I like to think of it as a detox for the soul. Ramadan is the 9th month in the Islamic lunar calendar, and to fast during Ramadan is the fourth pillar of the five pillars of Islam. It's a month that's celebrated and venerated by Muslims worldwide.
Historically, Ramadan is the month where the first verses of the Quran were revealed to the Prophet (Peace and Blessings be Upon him). It is a time of spiritual reflection for all Muslims, it's about self discipline, restraint and empathy. Fasting is merely a physical form of restraint; Muslims are also encouraged to guard their speech, actions and thoughts from engaging in 'despicable acts'.
Fasting also allows us as Muslims to understand the plights of those less fortunate than ourselves and become more appreciative of the blessings we have. It's an opportunity to focus on our actions and spirituality, almost like a 'refresh' for your beliefs.
The month brings people together, across cultural, political and ethnic divides. We are encouraged to forgive and seek forgiveness of others and in doing so build bonds that will continue when the fasting ends. Even the 'Iftar' (breaking of the fast at sunset) provides a platform for sharing and a peaceful tranquillity.
Over the 28 or 29 days, good deeds are rewarded many times over, and the gates of Paradise are open, while the gates of Hell are closed. What better time to reorganise your spiritual affairs?
This Ramadan, I find myself out in the field, working as an oil and gas engineer in regional Australia, with no-one on the rig quite understanding the ritual. It feels strange, not having iftar with the family and heading to the mosque to pray 'Taraweeh', the additional nightly prayers that one can take part in during Ramadan.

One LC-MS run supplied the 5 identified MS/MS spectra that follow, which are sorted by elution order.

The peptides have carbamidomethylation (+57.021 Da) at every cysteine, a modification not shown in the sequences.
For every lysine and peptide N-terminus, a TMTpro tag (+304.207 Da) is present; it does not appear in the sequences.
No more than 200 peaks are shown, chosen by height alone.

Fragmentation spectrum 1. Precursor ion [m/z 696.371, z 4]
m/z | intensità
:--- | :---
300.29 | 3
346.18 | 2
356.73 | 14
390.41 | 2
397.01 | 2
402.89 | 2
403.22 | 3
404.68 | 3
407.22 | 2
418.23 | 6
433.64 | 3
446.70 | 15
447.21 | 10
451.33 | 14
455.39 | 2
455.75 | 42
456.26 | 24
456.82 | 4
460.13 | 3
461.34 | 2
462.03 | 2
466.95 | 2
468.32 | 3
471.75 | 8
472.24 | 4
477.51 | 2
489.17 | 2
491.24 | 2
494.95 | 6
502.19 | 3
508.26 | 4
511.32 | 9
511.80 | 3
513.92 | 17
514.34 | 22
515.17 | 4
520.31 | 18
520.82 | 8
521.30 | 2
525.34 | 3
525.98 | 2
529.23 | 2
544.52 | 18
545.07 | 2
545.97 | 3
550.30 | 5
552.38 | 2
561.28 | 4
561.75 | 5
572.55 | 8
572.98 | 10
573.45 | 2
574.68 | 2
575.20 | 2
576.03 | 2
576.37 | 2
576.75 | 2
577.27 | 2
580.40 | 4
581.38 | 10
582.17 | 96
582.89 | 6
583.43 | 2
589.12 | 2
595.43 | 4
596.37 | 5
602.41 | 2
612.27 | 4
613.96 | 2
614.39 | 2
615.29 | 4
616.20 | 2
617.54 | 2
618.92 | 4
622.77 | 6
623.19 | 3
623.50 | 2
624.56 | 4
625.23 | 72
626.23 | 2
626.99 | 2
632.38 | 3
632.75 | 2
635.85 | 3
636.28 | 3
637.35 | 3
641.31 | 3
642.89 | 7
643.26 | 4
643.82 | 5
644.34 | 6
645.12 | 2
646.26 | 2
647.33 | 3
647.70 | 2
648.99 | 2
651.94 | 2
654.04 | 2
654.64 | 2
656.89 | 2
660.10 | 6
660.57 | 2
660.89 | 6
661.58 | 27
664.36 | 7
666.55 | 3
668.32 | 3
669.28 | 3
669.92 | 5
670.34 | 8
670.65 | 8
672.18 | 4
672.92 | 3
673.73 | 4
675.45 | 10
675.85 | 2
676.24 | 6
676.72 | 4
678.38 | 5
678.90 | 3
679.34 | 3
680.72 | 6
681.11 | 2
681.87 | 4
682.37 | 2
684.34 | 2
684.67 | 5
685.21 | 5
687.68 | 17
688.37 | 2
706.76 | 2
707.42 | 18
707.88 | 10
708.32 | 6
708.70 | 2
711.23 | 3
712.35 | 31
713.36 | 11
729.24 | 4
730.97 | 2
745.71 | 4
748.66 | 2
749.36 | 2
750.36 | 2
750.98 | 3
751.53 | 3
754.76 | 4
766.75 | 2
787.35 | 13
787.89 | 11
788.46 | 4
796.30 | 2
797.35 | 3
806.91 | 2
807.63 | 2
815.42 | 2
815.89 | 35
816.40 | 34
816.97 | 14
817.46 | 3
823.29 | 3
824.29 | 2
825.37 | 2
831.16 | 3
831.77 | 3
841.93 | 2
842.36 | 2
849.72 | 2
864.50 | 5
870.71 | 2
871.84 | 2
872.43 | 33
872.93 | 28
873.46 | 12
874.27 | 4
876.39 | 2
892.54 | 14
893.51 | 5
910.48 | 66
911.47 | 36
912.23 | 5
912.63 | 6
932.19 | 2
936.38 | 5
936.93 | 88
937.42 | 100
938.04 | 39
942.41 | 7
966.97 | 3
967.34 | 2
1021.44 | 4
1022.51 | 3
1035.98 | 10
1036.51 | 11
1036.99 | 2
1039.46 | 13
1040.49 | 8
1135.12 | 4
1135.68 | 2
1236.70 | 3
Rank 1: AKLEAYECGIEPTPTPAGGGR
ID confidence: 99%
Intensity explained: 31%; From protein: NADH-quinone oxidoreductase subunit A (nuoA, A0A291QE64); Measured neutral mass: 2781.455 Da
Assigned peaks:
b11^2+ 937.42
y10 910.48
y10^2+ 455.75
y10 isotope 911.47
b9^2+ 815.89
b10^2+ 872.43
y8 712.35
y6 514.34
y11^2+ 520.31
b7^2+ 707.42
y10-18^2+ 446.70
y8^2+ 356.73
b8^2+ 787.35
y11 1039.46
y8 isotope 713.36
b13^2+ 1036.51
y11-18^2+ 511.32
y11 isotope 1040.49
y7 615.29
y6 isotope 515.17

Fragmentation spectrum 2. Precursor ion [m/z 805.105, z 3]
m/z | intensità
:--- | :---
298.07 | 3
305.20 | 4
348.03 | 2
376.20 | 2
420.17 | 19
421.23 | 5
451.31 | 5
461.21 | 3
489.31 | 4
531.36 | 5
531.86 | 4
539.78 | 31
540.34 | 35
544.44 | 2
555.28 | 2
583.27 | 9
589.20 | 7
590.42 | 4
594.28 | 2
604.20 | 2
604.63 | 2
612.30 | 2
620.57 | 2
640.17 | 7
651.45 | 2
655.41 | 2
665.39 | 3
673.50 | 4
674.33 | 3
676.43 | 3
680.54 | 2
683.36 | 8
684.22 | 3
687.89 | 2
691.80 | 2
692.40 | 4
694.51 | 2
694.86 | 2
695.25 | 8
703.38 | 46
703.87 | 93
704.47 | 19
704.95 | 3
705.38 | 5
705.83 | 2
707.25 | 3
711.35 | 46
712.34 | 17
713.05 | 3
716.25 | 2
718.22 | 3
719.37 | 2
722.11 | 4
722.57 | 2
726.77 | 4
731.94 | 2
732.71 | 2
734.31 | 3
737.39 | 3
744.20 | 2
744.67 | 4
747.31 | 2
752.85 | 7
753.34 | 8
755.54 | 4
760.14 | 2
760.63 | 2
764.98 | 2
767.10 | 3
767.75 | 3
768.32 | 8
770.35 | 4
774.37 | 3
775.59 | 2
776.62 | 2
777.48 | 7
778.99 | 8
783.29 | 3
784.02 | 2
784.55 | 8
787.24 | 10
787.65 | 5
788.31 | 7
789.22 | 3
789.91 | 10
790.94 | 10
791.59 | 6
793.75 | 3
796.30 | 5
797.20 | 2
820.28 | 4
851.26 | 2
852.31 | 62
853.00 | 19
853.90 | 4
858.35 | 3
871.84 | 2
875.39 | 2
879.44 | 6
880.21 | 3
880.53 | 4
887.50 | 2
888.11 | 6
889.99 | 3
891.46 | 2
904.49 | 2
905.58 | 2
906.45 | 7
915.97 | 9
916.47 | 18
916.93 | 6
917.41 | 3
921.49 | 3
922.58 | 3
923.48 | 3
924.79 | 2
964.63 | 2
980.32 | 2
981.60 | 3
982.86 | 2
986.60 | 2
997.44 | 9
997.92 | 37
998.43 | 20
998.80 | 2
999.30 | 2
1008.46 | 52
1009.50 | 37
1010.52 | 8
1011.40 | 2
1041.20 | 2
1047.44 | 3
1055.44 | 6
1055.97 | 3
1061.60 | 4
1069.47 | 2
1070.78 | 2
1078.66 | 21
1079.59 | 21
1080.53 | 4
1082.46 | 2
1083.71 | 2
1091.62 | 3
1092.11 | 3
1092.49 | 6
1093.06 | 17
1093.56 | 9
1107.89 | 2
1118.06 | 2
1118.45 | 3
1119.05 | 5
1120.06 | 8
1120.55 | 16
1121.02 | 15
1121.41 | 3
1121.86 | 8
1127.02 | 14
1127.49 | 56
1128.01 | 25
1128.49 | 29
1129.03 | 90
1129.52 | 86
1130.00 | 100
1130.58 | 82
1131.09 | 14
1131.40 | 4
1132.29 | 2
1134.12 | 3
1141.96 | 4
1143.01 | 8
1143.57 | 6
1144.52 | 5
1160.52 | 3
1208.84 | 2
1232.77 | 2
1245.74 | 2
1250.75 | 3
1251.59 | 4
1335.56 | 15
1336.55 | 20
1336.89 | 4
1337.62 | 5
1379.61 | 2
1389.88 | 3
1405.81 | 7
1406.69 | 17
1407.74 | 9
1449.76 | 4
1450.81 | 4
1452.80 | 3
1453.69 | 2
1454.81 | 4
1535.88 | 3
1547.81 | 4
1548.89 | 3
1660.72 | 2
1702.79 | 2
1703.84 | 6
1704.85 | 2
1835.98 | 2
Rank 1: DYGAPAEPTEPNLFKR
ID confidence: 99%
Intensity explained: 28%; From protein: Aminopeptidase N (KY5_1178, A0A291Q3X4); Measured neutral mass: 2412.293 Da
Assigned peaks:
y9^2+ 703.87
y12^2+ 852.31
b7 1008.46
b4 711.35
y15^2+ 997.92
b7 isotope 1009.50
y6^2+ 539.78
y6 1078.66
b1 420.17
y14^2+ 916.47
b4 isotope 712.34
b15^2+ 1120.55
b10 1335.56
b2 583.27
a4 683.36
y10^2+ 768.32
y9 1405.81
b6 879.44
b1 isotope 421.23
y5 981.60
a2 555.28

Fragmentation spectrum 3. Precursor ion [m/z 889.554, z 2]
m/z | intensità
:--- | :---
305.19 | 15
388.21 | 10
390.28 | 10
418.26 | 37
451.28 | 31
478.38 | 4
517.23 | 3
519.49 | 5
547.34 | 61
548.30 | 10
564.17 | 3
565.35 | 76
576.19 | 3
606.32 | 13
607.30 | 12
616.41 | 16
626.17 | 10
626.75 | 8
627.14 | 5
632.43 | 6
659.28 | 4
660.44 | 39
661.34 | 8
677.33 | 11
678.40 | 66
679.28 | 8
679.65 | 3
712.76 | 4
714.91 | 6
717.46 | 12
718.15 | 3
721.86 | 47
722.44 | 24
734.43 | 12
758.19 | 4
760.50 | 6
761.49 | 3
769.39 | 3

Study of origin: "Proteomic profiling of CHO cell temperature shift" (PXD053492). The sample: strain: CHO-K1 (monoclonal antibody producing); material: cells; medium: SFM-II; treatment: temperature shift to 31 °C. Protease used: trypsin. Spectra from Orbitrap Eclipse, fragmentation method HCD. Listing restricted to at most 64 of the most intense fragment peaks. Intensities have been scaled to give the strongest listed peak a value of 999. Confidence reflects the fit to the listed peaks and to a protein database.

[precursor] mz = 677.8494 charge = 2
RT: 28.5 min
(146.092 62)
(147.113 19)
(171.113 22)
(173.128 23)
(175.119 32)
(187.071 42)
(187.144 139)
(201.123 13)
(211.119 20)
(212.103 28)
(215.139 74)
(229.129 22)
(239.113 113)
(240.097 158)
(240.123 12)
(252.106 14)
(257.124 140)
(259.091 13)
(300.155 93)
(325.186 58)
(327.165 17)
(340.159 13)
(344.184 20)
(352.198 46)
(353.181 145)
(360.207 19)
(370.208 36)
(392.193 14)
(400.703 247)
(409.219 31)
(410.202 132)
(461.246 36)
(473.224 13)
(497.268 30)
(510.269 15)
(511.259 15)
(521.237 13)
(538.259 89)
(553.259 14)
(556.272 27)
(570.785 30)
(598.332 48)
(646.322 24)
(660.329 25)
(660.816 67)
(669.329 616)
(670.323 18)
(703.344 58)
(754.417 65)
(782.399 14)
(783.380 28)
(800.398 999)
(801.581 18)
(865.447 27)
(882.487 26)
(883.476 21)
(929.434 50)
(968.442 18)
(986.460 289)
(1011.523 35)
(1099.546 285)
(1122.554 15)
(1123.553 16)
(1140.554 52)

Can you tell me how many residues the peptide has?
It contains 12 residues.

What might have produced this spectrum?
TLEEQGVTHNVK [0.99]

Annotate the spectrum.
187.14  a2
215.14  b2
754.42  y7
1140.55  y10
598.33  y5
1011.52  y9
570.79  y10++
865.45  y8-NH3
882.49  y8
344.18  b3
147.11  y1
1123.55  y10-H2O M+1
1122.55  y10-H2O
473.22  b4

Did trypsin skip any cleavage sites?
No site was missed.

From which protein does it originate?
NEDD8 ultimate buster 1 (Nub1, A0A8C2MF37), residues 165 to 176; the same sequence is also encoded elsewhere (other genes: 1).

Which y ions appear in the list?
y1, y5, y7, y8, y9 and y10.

It is however, an opportunity to be more mindful about my fast, reflect and pray, away from the distractions of everyday life.
I do small things in my own way to make the month special; buying dates to break my fast with as is tradition, playing Quraan in my room when I'm off-shift, waking up early to lay out the praying mat my mother bought me and pray before the light turns. It isn't the same of course, as being with my family and the community; the shared experience of fasting is absent and the men on the rig generally find it 'crazy'.
"Why would you do that?" they tend to ask, when I explain the reasons I am not having lunch or rehydrating. "It sounds crazy. I'd never do that. Doesn't sound very good for you either."
One or two, will ask for more details. "So what is the point of it?", after which I explain the importance of being grateful, of self-discipline. Some do understand, particularly those who have their own religious identity and it is nice to be able to share the tranquillity that fasting brings.
We are lucky in Australia though, because at the moment the days are short. I imagine it will be quite different on the rigs when Ramadan moves to the summer months.
Perhaps night shift might be the best option!